How to budget for childcare costs

End of maternity leave looming? Here are some top tips on how to prepare yourself for childcare costs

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It’s true, children aren’t cheap. Especially when you look at the cost of childcare in England.

The average cost for preschool childcare stands at £127 per week for a part-time nursery place, or £242 per week full-time (according to The Money Advice Service). Meanwhile, parents are paying an average of £59 per week for after-school clubs and £133 per week for holiday clubs during school breaks.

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So, if you are nearing the end of maternity/paternity leave or returning to work after a stint as a stay-at-home parent, it’s best to consider your childcare options and how you can pay for them.

Preschool childcare

Different types of childcare cost different amounts. According to The Money Advice Service figures, the cost of a part-time childminder is slightly lower than that of a nursery place (£113 per week), while the cost of a nanny is understandably higher at between £250 and £400 a week plus tax and National Insurance (NI) contributions.

If you are looking to budget for the cost of childcare, you need to know how many hours you need childcare for. Nurseries typically work in half days or full days, with food/nappies/wipes either included in the price or added to the bill. Childminders can be a bit more flexible with hours, but that would need to be an arrangement agreed between you and them.

If you think you want to go down the nursery route, then compare a few nurseries in your local area. There are likely to be different ones for different budgets.

Also consider any free childcare options. Can a family member help out occasionally to keep the costs down?

Once you know how many days your child will need to be in childcare and the cost of that, you can work it into your monthly budget as a fixed cost. If you have more than one child, ask your nursery or childminder if they offer any sort of sibling discount in order to bring the costs down.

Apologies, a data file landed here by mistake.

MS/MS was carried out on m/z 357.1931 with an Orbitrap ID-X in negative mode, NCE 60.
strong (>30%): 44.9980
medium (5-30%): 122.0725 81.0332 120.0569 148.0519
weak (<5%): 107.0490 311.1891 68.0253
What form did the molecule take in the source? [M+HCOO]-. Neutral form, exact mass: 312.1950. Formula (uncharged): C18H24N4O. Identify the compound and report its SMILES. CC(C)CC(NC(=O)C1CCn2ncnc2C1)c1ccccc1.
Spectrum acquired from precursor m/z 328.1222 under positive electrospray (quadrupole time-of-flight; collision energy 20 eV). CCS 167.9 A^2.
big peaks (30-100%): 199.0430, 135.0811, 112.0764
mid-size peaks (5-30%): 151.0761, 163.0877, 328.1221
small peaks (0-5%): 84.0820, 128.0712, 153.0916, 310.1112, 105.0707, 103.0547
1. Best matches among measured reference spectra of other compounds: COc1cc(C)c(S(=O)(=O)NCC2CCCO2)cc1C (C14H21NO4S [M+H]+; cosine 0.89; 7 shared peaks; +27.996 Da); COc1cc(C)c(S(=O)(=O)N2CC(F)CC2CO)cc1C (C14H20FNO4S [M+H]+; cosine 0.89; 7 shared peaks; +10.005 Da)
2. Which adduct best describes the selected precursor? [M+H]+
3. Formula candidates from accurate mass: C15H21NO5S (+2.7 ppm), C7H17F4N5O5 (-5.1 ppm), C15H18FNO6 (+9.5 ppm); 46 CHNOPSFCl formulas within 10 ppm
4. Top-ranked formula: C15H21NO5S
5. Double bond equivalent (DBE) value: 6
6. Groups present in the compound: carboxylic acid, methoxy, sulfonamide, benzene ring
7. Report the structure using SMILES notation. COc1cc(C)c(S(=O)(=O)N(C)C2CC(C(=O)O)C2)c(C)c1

There are also some government schemes to help with the cost of childcare, which I will cover in a moment.

School-age childcare

Even if you are not in the ‘baby zone’ any more, that doesn’t mean that your childcare costs disappear.

If you have a child of school age and your working hours go beyond the school day, then you will need to budget for before- and/or after-school clubs. Additionally, if you are unable to cover school holidays from your annual leave allowance or make other arrangements, you will need to factor in the cost of school holiday clubs.

Help with the cost

There are government schemes designed to help with the cost of childcare. So it is definitely worth doing some research and seeing which ones you can take advantage of.

Funded hours Children aged three and four in England may qualify for free childcare hours. These are either 15 hours a week for 38 weeks or, if you qualify, 30 hours a week for 38 weeks. Some people stretch the 30 hours option over the full year, making it 22 hours a week. Children are eligible for funded hours the term after they turn three years old. Just be aware that some childcare providers may require you to pay wraparound fees in order to use the funded hours: for example, you can use three funded hours a day but need to book a minimum five-hour session, so are required to pay for the other two hours.

Tax-free childcare This is a government scheme, under which, if you are eligible, the government will top up your contributions into the childcare account that you set up. You can receive up to £2,000 per child per year towards your childcare costs. Essentially, for every £8 you pay into your account, the government will top it up by £2. 

Universal Credit Working families who are eligible for Universal Credit can claim back up to 85% of their monthly childcare costs.

Childcare vouchers This scheme is being replaced by the Tax-free Childcare initiative; however, if you already receive childcare vouchers and your employer continues to offer them, then you can continue to use them. You purchase the vouchers through your employer before tax and NI contributions are made, saving you money.

Verdict

As with anything financial, having all the facts makes decisions that much easier. Make sure you calculate what your monthly childcare costs will be and how they will affect your budget in terms of meeting other fixed costs and leaving some disposable income. Also, consider your options and take advantage of what the government has to offer, as any sort of saving could make a difference to your everyday finances.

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